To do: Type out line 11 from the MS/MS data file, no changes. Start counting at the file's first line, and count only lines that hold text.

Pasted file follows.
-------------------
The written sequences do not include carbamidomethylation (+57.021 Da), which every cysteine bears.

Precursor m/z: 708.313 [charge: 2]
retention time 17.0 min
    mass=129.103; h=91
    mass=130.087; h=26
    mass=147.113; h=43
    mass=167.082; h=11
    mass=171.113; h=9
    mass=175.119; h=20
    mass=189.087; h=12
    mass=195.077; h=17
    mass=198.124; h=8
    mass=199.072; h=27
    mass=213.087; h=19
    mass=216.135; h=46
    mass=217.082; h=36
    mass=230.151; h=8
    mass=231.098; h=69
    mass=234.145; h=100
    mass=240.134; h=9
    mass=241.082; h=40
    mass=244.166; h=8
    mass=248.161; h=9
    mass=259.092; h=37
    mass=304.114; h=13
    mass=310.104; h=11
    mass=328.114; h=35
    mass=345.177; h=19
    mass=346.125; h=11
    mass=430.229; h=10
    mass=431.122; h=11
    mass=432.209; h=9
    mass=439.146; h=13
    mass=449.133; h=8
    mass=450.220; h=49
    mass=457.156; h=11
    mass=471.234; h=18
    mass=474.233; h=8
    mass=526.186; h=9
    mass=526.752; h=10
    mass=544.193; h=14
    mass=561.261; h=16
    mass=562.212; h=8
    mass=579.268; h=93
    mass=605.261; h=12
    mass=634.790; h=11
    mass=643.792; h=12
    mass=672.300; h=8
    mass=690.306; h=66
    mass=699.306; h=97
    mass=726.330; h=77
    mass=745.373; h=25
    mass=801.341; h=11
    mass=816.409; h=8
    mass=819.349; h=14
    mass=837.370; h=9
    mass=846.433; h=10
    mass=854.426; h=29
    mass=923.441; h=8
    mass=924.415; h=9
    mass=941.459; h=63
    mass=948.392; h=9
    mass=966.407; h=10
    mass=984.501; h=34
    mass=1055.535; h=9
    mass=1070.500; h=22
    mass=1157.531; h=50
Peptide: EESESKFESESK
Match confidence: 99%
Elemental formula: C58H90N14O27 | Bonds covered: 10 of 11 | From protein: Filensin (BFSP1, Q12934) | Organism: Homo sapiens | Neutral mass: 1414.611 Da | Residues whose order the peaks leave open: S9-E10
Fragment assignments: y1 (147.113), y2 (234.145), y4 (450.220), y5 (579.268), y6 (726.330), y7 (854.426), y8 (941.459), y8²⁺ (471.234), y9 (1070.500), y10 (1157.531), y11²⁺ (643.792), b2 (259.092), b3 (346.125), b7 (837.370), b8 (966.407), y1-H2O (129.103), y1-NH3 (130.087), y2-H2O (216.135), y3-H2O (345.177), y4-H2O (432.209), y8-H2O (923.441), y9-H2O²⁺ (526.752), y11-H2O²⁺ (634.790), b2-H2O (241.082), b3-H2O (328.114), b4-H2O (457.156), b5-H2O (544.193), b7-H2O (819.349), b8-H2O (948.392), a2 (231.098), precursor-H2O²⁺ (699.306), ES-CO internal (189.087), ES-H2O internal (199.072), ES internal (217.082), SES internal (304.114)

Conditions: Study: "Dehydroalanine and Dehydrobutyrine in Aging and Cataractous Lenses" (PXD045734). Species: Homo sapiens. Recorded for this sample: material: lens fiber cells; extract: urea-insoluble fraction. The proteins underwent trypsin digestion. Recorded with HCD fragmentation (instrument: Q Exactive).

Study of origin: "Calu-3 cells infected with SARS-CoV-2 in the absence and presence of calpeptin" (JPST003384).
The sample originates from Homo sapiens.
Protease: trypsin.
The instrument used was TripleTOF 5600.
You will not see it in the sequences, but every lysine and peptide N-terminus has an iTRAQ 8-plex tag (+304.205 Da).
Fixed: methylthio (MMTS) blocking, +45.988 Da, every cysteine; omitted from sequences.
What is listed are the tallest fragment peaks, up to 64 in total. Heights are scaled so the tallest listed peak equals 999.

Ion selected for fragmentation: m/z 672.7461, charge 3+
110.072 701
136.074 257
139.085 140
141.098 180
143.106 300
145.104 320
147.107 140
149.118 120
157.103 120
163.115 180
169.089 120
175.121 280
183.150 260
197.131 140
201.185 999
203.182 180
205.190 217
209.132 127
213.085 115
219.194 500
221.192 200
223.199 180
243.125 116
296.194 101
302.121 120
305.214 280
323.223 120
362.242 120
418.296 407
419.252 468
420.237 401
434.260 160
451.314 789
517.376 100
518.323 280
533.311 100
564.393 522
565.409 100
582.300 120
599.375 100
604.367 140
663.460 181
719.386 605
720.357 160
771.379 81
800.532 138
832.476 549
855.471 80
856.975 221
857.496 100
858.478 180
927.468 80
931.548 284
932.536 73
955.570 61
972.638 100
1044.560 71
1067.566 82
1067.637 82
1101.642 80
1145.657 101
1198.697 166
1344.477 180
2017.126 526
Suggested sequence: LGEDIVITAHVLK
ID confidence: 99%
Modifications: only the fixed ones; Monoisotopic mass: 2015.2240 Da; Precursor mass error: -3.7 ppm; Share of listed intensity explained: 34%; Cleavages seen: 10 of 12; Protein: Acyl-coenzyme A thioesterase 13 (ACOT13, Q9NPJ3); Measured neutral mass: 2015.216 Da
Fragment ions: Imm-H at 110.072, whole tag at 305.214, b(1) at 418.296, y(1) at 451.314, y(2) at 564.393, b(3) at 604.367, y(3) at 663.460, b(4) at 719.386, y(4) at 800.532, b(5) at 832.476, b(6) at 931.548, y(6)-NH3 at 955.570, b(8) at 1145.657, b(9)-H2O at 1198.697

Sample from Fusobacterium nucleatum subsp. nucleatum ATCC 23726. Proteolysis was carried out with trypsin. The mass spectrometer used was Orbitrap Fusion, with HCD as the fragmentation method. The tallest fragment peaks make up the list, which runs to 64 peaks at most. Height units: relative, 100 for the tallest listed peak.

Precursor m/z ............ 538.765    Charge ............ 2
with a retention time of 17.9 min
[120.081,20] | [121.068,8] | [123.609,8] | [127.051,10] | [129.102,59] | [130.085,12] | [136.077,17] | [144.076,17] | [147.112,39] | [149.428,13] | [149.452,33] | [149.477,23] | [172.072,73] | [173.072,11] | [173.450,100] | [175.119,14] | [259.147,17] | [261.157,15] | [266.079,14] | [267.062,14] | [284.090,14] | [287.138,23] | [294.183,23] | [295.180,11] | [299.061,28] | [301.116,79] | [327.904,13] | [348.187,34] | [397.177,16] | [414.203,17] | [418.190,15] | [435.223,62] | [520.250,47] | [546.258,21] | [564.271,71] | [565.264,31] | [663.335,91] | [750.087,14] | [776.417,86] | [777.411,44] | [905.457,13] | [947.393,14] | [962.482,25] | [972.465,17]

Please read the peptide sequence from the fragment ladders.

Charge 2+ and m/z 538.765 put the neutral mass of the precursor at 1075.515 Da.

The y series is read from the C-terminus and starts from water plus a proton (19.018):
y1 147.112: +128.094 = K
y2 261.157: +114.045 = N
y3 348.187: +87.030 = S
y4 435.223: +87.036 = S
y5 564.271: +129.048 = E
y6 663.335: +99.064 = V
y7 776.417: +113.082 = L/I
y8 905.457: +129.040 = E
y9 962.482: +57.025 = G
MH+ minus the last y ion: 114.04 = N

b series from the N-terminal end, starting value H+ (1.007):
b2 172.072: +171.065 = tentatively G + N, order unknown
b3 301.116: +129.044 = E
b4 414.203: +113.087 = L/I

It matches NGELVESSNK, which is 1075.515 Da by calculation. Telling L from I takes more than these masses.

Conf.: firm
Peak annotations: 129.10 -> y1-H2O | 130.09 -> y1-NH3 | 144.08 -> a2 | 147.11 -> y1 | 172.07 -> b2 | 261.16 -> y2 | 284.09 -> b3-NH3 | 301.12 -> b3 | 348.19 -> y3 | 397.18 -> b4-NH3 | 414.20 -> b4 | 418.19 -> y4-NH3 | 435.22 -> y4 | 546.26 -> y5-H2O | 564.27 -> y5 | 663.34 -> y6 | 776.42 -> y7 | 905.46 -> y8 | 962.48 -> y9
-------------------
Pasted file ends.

    mass=195.077; h=17